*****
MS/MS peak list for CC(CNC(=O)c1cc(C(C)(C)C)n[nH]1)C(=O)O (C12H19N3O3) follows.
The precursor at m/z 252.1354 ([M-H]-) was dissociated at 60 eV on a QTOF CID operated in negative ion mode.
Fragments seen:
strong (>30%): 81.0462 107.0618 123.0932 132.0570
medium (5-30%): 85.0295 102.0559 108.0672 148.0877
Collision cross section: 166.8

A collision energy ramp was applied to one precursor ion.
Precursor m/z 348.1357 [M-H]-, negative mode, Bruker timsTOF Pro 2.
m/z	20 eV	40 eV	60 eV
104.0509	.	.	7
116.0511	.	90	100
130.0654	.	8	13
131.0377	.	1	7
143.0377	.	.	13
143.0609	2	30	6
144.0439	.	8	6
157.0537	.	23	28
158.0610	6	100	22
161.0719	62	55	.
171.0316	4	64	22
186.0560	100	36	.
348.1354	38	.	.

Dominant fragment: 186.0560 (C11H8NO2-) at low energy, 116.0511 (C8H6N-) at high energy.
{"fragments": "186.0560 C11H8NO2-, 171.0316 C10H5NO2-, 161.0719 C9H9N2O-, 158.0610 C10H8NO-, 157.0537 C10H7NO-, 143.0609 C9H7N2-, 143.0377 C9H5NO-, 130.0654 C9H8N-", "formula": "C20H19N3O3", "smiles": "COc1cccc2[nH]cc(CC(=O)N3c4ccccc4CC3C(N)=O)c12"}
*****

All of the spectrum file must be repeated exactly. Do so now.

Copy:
MS/MS peak list for CC(CNC(=O)c1cc(C(C)(C)C)n[nH]1)C(=O)O (C12H19N3O3) follows.
The precursor at m/z 252.1354 ([M-H]-) was dissociated at 60 eV on a QTOF CID operated in negative ion mode.
Fragments seen:
strong (>30%): 81.0462 107.0618 123.0932 132.0570
medium (5-30%): 85.0295 102.0559 108.0672 148.0877
Collision cross section: 166.8

A collision energy ramp was applied to one precursor ion.
Precursor m/z 348.1357 [M-H]-, negative mode, Bruker timsTOF Pro 2.
m/z	20 eV	40 eV	60 eV
104.0509	.	.	7
116.0511	.	90	100
130.0654	.	8	13
131.0377	.	1	7
143.0377	.	.	13
143.0609	2	30	6
144.0439	.	8	6
157.0537	.	23	28
158.0610	6	100	22
161.0719	62	55	.
171.0316	4	64	22
186.0560	100	36	.
348.1354	38	.	.

Dominant fragment: 186.0560 (C11H8NO2-) at low energy, 116.0511 (C8H6N-) at high energy.
{"fragments": "186.0560 C11H8NO2-, 171.0316 C10H5NO2-, 161.0719 C9H9N2O-, 158.0610 C10H8NO-, 157.0537 C10H7NO-, 143.0609 C9H7N2-, 143.0377 C9H5NO-, 130.0654 C9H8N-", "formula": "C20H19N3O3", "smiles": "COc1cccc2[nH]cc(CC(=O)N3c4ccccc4CC3C(N)=O)c12"}